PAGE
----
But does it all add up to enough to challenge the might of Audi, BMW, and Mercedes? Technically, absolutely! The Stelvio has enough sprightly moves and comely looks to taker on the best of Germany, if not beat them. But is that enough? I’m not sure if the Stelvio’s advantages — at least on the base version — are enough to conquest those legion brand slaves. Certainly, FCA Canada’s new “Control” digital advertising campaign — “For Alfa Romeo, the driver is always at the centre,” said Tim Kuniskis, FCA’s global head of Alfa Romeo and passenger cars — can’t come soon enough. Alfa Romeo’s biggest problem still the fact that they don’t make enough initial shopping lists.
You want to play it safe. The opposite is true of Audi’s Q5, the default choice in the segment. Stylish without being dramatic and quick without being scintillating, it’s the mainstream choice when you’re shopping $50,000 luxury sport-cutes.
The Q5’s best foot forward is its interior. Top-shelf materials and impeccable build quality are married to an excellent infotainment system and top-notch ergonomics, none of which the Alfa can quite match. It’s also roomier in the back seat as well as the cargo area. As you might expect, the Q5 is the practical, sensible German compared with the flashy Italian.
But, despite fairly legitimizing 2.0-litre turbo-fours as legitimate luxury segment powertrains, Audi’s 2.0L unit can’t hold a candle to the Alfa’s booming four. The Audi’s 248 horsepower is some 32 down on the Alfa, and the Stelvio’s 306 lb-ft of torque is 33 more than the Q5. And that pretty much sums up the comparison of the two: the Stelvio occupying the role of brash interloper, while once underdog Audi is the established, now slightly staid veteran.
You want the ultimate driving machine. Well, that would seem to point you in the direction of BMW’s X3, now wouldn’t it?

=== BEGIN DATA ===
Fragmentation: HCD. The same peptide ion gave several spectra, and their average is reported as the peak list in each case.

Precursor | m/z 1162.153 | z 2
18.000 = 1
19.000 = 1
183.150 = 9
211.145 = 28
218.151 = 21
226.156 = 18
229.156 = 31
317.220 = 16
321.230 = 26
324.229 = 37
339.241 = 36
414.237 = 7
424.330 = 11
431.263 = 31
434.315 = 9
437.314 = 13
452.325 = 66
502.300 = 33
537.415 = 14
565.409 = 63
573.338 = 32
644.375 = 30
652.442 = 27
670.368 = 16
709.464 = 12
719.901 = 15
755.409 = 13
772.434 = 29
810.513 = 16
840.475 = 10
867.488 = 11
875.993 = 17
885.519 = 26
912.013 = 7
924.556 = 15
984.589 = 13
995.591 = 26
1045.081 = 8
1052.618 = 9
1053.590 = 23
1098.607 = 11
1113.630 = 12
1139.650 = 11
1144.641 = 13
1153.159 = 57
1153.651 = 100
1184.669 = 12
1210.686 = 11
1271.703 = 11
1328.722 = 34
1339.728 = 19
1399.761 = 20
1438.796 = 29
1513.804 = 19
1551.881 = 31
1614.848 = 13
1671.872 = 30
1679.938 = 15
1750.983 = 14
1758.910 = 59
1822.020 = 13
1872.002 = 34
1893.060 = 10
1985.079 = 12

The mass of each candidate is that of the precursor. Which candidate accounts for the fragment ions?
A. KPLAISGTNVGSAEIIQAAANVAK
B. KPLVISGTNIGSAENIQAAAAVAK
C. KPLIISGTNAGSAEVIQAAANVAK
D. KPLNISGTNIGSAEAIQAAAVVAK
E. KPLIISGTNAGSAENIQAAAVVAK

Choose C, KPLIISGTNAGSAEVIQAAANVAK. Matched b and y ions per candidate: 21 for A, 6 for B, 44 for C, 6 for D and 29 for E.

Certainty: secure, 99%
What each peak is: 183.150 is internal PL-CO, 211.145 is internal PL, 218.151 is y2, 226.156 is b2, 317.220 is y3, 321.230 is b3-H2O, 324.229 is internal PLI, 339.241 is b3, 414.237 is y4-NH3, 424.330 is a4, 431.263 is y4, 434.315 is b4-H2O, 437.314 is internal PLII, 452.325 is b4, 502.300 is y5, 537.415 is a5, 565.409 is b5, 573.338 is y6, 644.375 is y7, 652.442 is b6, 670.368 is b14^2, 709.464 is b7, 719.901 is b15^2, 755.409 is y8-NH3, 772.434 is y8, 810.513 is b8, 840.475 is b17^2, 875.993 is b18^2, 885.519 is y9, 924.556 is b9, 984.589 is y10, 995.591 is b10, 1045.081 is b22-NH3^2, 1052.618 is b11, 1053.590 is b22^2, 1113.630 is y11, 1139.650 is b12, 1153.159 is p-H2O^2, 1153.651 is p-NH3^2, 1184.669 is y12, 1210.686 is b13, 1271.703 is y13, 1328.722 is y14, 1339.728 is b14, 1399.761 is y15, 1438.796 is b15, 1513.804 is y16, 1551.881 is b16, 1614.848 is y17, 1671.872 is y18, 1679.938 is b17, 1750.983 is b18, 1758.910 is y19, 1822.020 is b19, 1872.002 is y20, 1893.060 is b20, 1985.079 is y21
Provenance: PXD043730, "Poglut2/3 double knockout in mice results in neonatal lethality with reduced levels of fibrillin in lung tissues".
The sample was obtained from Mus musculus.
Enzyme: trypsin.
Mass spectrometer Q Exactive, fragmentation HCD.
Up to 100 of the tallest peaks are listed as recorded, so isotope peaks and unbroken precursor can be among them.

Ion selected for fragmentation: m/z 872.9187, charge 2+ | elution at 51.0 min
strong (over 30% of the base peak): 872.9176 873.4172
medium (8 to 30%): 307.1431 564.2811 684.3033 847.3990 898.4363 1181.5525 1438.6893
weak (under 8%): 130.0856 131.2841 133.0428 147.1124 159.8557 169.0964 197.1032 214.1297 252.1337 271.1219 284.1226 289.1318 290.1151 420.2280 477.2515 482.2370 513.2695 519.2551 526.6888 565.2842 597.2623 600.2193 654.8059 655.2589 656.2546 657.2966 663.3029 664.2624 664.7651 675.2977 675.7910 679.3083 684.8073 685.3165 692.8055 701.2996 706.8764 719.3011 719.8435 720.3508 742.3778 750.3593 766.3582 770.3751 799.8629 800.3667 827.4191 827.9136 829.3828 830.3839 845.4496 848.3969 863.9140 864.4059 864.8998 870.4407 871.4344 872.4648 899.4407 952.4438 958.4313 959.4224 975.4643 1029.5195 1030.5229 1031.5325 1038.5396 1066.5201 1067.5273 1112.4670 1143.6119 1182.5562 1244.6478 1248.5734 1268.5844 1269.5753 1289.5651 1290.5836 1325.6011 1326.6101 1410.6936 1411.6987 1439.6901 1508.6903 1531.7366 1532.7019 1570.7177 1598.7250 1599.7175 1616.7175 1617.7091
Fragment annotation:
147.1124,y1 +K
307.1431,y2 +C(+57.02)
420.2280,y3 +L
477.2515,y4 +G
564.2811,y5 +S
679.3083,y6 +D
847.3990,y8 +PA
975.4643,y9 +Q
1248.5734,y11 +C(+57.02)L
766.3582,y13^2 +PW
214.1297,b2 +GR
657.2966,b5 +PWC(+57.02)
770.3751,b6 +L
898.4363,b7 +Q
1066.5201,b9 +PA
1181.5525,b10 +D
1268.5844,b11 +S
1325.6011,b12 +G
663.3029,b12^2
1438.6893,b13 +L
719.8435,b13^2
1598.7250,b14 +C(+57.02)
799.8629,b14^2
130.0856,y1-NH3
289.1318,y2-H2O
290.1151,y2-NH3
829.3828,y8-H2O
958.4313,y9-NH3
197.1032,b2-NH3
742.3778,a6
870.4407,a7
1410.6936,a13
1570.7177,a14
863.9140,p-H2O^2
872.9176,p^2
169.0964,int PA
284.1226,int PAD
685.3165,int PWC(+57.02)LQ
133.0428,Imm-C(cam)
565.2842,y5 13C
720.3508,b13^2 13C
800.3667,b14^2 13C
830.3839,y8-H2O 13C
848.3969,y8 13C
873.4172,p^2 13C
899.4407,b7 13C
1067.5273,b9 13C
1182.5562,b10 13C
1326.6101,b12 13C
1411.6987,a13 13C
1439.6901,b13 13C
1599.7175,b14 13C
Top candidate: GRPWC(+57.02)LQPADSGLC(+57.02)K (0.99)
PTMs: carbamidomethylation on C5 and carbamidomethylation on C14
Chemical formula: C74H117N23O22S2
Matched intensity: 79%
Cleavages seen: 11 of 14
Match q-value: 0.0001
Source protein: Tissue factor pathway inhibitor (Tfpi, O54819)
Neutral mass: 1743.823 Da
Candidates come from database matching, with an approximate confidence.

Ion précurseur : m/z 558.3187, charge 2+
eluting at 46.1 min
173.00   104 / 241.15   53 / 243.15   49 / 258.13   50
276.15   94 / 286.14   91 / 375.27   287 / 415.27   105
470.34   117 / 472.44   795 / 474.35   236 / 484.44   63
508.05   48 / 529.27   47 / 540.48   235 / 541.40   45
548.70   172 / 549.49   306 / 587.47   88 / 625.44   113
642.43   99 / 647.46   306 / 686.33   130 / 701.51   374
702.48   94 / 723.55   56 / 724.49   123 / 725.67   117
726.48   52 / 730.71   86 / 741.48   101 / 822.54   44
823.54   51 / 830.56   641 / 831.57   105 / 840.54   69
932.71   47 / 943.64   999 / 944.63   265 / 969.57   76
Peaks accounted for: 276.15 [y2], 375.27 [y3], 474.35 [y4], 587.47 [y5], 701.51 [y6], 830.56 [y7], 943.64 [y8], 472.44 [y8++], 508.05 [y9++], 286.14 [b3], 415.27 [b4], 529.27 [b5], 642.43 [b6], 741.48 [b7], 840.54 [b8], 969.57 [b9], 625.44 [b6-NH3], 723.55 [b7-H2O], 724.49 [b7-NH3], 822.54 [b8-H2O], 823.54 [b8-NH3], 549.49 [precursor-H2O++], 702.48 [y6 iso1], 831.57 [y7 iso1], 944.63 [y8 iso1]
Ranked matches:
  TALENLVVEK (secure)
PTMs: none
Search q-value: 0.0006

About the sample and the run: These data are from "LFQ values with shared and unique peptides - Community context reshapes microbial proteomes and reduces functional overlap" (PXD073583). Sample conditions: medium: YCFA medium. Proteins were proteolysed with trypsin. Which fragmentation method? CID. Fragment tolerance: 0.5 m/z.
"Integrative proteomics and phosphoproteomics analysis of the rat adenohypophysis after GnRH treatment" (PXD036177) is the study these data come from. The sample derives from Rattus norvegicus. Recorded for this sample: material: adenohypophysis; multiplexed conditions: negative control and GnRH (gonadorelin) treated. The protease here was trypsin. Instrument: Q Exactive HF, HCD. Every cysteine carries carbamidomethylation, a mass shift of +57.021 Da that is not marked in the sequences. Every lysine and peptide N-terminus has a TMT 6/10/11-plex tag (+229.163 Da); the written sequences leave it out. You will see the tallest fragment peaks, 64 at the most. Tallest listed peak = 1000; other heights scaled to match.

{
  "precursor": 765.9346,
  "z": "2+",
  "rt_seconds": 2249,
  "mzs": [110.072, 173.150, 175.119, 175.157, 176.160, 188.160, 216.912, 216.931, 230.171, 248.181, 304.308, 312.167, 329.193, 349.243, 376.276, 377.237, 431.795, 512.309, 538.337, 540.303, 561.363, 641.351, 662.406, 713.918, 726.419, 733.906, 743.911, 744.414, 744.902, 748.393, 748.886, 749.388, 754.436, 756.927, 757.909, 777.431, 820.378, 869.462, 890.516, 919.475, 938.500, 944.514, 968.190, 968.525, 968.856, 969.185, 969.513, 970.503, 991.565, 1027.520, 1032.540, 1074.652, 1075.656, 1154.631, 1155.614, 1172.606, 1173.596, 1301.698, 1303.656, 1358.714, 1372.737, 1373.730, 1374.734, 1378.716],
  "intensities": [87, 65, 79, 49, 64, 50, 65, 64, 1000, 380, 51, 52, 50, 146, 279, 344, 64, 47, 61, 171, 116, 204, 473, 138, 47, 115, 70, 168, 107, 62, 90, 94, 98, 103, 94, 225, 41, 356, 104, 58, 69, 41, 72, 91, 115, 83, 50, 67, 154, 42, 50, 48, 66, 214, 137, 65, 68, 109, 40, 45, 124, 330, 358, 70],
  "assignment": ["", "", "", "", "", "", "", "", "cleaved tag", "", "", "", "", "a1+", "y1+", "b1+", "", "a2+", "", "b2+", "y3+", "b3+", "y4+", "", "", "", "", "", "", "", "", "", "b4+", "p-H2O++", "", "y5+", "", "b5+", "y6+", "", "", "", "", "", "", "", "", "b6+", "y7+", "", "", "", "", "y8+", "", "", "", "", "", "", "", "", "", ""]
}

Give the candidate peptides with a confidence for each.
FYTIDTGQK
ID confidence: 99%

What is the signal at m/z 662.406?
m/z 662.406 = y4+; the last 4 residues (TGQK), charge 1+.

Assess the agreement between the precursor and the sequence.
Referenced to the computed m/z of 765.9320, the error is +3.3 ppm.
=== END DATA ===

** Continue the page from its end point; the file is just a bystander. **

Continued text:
BMW’s solution to being competitive in the junior luxury SUV segment is to surround its competitors with not one, not two, but three distinct mid-priced powertrain packages. First up, there’s the base xDrive 30i, it’s 2.0L turbo-four boasting the same 248 horses as the Q5. The next up is the xDrive 30e, which adds a plug-in electric hybrid drivetrain to the aforementioned turbo-four, arriving at 288 horsepower. And then there’s the Mac Daddy of regular X3s, the xDrive M40i with 382 ponies. The hybrid offers excellent off-the-line torque, and of course, the inline-six in the M40i is a model of BMW deliciousness. But both cost significantly more than the base Stelvio, which in a straight line at least, puts the X3 on the trailer.
As for BMW and its famed road-holding, it’s a bit of a toss up between the two. BMW is still the master of delicate steering, the Stelvio’s feedback through the steering wheel not quite as precise as the X3. On the other hand, Alfa Romeo really is the master of suspension tuning, the Stelvio rolling but a smidge during hard cornering yet extracting no penalty in ride compliance. It’s a combination whose origins lie in Alfa’s incredible test track facility which is a combination of road race course and motocross track. In the end, it’s high compliment to both that they’ve elevated the expectations in the sport-ute segment.
You want the ultimate performance SUV. Then march on down to you local Alfa dealer and plunk down $93,700 — and more, if you want all the options — on the rompin’, stompin’ Quadrifoglio model. Imbued with 505 horsepower of twin-turbocharged Ferrari goodness — the QF’s V6 is basically a 488’s V8 with the front two cylinders lopped off — the top-of-the-line Stelvio is the schoolyard bully of the segment. Tires squeal, exhausts roar, and it fairly flings around corners. Hell, Car and Driver recorded a 3.4-second sprint from rest to 60 mph (96 km/h) in the Stelvio Quadrifoglio, enough to worry Porsche 911 Turbo owners and putting everything else in then segment — including the V8-powered Jaguar F-Pace SVR and the Porsche Macan Turbo — on the trailer.
As I said, the base Stelvio’s only issue is it doesn’t quite stand enough above its competitors to give loyal brand slaves reason to leave their Bavarian comfort zones. The Quadrifoglio does, though, and by a significant enough margin that I think you’d be silly to shop Munich instead of Milan when you’re going for the full-zoot sport-ute.
Alfa Romeo Stelvio, Sport utility vehicle